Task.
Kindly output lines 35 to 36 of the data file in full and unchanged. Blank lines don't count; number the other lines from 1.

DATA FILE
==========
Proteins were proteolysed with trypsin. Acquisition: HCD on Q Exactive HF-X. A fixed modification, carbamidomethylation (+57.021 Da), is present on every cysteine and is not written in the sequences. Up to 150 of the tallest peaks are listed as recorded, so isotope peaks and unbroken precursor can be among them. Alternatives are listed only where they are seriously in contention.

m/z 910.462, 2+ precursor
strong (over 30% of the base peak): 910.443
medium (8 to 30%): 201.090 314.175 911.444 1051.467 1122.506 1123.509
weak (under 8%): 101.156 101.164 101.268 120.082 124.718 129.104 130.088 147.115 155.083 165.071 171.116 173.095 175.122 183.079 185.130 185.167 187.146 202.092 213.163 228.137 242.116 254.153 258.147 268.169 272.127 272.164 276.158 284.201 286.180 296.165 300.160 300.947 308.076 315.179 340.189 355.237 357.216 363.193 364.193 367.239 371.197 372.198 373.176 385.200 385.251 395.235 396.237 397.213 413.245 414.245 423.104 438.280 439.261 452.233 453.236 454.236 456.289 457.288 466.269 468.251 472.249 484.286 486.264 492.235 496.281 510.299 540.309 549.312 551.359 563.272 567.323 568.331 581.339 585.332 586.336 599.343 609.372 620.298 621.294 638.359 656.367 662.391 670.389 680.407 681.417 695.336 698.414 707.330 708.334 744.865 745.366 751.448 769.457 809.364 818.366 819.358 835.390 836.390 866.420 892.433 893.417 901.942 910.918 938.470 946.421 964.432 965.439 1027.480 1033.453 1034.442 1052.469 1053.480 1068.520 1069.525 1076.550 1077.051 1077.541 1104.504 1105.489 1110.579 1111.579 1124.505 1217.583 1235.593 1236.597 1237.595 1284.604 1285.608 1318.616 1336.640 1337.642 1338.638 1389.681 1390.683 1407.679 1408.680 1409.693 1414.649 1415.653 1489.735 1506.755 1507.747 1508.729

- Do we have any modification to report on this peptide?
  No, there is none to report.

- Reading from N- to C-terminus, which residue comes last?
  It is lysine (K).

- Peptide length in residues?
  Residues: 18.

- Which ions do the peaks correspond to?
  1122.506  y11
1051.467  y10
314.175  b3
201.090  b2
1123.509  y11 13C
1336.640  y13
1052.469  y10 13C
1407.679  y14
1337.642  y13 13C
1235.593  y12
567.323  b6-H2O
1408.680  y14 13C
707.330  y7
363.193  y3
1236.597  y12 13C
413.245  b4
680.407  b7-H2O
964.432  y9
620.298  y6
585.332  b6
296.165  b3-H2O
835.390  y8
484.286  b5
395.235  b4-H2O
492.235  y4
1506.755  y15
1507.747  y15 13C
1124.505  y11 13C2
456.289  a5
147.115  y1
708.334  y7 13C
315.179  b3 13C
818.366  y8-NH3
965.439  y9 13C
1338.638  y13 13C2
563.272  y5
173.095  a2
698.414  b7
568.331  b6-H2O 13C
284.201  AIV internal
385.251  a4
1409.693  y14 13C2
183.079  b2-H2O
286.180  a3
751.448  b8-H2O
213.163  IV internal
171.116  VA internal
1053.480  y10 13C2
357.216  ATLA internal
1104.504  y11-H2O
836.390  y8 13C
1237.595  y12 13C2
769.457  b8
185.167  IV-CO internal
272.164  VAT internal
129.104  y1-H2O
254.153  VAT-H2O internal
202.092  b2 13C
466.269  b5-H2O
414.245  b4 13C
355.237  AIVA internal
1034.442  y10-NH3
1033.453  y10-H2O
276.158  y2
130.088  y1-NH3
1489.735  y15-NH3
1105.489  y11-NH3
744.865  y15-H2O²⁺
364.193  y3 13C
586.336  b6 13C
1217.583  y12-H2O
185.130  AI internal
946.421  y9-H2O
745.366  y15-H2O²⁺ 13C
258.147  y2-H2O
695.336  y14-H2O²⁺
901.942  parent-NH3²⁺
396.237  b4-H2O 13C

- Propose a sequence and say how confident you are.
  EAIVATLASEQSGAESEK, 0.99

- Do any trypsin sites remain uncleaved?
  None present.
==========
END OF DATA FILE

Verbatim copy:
484.286  b5
395.235  b4-H2O